Archive for the ‘Our Precious Animals’ Category

Dinner at the Dunes

Tuesday, August 20th, 2013

Mary Duggan

By Mary Duggan

Hobbling away from the Indiana Dunes on Sunday I worried that I was losing my beach mojo. It felt just a little too hard: too much prep, too much dragging, too much driving – and that scared me. Summer beaching is an important part of my personal identity and my family heritage. It’s also on my list of okay, I’m ready to die now markers. I can no longer get to the beach. Along with, I can no longer take long hot baths or read long complicated books. That sort of bucket list. (more…)


Having Choices Was My Greatest Gift

Thursday, June 6th, 2013

MaryDuggan_hands on hip

By Mary Duggan

It’s days before my big birthday and I would rather be otherwise occupied than explaining a recent blog. But okay, let’s try this again. And I will leave out the elegant metaphor or was it an analogy? Whatever it was, I still think it was spot on (as everyone seems to be saying lately) if we are ever going to figure out what keeps people from reclaiming their precious health.

The point I was trying to make is this: did anyone involved in your medical care make clear to you that you have choices? Did anyone say there are two ways to look at your __________? Here you have to insert the type of auto-immune disease you have been diagnosed with because there are so many. A big part of the conversation is why so many and a big part of the answer is the inflammation that links these conditions. But first, about choices.

I know in my case the docs made clear there were no real options or choices. I have found in years of discussions with other folks suffering from these myriad disorders that they were not presented choices either. And there’s the rub. Okay? Sorry but I will not allow you to take away my English Literature degree altogether. And I will argue with you that having a choice in the manner of your medical care is such a gift. Many medical maladies are permanent and irreversible and tragic – autoimmune disease isn’t. (more…)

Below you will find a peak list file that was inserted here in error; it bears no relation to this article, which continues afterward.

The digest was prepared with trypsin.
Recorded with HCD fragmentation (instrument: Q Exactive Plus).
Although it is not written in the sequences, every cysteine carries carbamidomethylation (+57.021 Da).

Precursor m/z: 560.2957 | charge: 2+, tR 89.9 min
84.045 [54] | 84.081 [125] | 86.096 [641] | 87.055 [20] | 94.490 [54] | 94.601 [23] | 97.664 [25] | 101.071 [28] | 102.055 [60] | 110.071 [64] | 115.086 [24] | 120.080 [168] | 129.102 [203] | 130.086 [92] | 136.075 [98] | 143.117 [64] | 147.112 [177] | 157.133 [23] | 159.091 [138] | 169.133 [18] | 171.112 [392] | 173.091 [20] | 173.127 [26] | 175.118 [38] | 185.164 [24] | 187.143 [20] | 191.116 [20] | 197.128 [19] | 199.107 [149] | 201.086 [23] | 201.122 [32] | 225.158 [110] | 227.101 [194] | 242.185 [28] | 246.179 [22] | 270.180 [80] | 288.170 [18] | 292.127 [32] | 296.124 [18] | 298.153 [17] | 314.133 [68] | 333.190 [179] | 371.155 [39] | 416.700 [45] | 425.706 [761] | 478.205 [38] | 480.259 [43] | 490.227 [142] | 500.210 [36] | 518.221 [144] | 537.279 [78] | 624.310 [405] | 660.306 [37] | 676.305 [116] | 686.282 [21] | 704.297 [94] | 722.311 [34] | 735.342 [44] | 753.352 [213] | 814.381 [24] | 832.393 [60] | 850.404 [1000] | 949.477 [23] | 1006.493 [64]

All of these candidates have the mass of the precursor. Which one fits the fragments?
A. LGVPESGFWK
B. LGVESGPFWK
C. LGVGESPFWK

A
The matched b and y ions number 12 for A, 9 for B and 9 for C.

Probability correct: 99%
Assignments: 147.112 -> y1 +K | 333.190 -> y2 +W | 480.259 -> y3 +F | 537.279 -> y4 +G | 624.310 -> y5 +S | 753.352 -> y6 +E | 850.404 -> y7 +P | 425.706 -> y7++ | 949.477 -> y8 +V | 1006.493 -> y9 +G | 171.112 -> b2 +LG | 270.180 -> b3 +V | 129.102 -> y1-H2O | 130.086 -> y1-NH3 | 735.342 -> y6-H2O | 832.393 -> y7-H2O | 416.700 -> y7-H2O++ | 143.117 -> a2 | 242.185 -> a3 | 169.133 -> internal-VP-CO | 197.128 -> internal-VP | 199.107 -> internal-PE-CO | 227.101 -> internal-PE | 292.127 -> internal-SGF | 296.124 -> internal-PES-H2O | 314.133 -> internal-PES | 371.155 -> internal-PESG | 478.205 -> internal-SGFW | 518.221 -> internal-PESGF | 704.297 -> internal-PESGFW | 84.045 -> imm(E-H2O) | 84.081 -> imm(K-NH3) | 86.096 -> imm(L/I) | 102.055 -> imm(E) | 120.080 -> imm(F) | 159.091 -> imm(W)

Tuesday, January 29th, 2013

By Mary Duggan


Wednesday, 10 AM: Annie and our friend Ron unload the “Duggan Sister Experience” onto the dock at the Merchandise Mart and then head to the 8th floor to find our booth and get our badges for the Beckman’s Handcrafted section within the Chicago Market. All Annie wants to do is race home to her Joey. She has been up all night encouraging Joey to breathe, please breathe, and eat, please eat.



Thursday, 12 noon: Annie and Mary and Clare stand around a metal examining table at LaPar Animal Hospital, watching and weeping as the vet puts our enchanting little Ragdoll cat and guardian of almost 15 years to sleep. Joey gone – from sickness to death in less than 10 days. Some three weeks after losing our beloved Tabby, Seamus, Joey’s best friend and champion of many years. We ache with grief.



Thursday, 1 PM: We go home, clean Joey’s litter box for the last time, throw all of Annie’s urine-stained bedding in the washer (I think Joey must have done this when I was loading her into the carrier) and then stare at the phone numb and waiting for the vet to call with the autopsy results. A physician, stunned and saddened, wondering what went wrong, has offered a free autopsy and biopsies. An autopsy: unthinkable and unimaginable just a few days ago, but now somehow necessary for all of us to heal.


Thursday, 2 PM: Joey has been gone from our lives for 2 hours and we are discussing the shocking results of her autopsy. We have survived part one, the information from the autopsy, and now we begin the ten day wait for the biopsies to provide I don’t know what. There are new images that we do not want to think about. Is this all part of that concept everyone calls closure?


Thursday, 3 PM: Annie sets down the phone, looks across the table at me and says I have to work or I will lose my mind. So we go to the Merchandise Mart and set up our booth and never stop working until today, some six days later.


Beckman’s: Post-Mortem

We are so tired that we’re nauseous. That is what a show, wholesale or retail, does to every single artist every single time. You assemble a singular and stunning booth showcasing your wares. You stand and explain and educate and sell and endure insults and ignorance and accolades. You do it indoors under lights too bright with unforgiving concrete beneath you. You do it outdoors in wind that sometimes becomes a microburst or a tornado and you stand shivering in snow in early October and you get rained on until you are soaked to your kneecaps. You sometimes sell big and sometimes hardly get noticed in the crowd. And then you disassemble your perfect booth and pack it into a van and drive to your home which might be across town or across many state lines. You are an artist. These shows are absolute bread and butter essential and they kill you every time.


They also do something else; especially when you are hurting so badly that your breath is very shallow from the pain in your chest. Artists create beauty and wonderful ragtag community. Community and beauty are the one two punch that heals if you can keep your broken heart open just enough to let the light in. (more…)